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Asian nations dominate OECD education rankings

18 Comments
By KIMBERLY HEFLING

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This is the link that Japan Today should have mentioned: http://www.oecd.org/pisa/keyfindings/pisa-2012-results.htm instead of one that links to a US government website!

2 ( +2 / -0 )

The result of "leave no child behind". The US can say that all they want about education; But when you leave no child behind, you sacrifice the ones that can lead. They are the ones who have to stay behind so that the ones who should take that extra year don't feel bad about their grades. If the US wants to start doing well again, the gov't will have to acknowledge that yes, some kids are just naturally smarter than others., which in turn, according to the law of averages, means there are children who are naturally.. not. They need the help, but forcing the other kids to slow down to go at their pace won't work. Instead, let those children fail. That may seem cruel, but we learn more from our mistakes than we do from our success. The ones who "fail" at first, can then be given the proper extra help & support they need to catch up. This way, you still don't leave any child behind, but your also not holding others back as well.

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It's a cultural thing.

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Measuring the ability to remember mathematical formulas, make calculations etc. is all very well but what about an aptitude test for creative and critical thinking, and the ability to express original thought and argue a point of view?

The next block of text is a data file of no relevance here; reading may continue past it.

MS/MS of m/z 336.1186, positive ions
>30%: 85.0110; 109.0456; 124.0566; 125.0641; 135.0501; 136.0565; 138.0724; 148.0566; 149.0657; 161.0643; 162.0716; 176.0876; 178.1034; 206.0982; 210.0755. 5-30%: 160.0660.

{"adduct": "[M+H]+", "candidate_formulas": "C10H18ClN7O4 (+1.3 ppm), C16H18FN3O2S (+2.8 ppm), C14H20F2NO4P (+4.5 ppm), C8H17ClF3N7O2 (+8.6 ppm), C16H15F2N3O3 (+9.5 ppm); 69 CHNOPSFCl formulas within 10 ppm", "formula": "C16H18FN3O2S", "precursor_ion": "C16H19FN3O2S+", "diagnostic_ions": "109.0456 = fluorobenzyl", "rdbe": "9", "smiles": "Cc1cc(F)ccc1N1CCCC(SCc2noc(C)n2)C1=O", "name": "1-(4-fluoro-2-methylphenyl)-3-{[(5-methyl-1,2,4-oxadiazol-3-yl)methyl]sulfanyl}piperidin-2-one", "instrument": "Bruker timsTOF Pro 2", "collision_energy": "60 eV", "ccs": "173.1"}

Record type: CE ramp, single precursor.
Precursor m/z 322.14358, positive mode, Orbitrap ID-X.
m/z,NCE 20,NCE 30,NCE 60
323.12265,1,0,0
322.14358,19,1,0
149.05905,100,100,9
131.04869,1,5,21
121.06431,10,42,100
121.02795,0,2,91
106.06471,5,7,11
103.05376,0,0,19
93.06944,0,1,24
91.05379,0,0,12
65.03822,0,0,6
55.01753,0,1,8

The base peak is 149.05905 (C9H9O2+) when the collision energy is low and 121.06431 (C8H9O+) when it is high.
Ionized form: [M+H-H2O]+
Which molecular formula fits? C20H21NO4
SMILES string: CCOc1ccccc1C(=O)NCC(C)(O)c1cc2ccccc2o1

"PISA is unique because it develops tests which are not directly linked to the school curriculum. The tests are designed to assess to what extent students at the end of compulsory education, can apply their knowledge to real-life situations and be equipped for full participation in society."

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Its mostly because children in the mentioned Asian nations are taught more how to get the answer right rather than focusing on critical thinking. Getting an answer right is only good on a systematic only one answer right test. Real life on the other hand requires the ability to figure out how to respond to ever changing. In the US we have the "nerds" or smart folks that buckle down and study in schools because they're good and smart children that actually make use of the education offered. Then we have the slackers (which I was one of to a degree) that just wanna do the fun stuff and not really think about the future until its too late or there is no other choice but to get educated enough to get a decent job.

How many teens in these other nations become wealthy because they've invented a software program that a multi-million/billion dollar industry wants to buy? There are a lot more teens that have become instant millionares in the US because of their innovation and use of technological skills that even I as an adult have to go to school just to learn what they do as a hobby.

-3 ( +0 / -3 )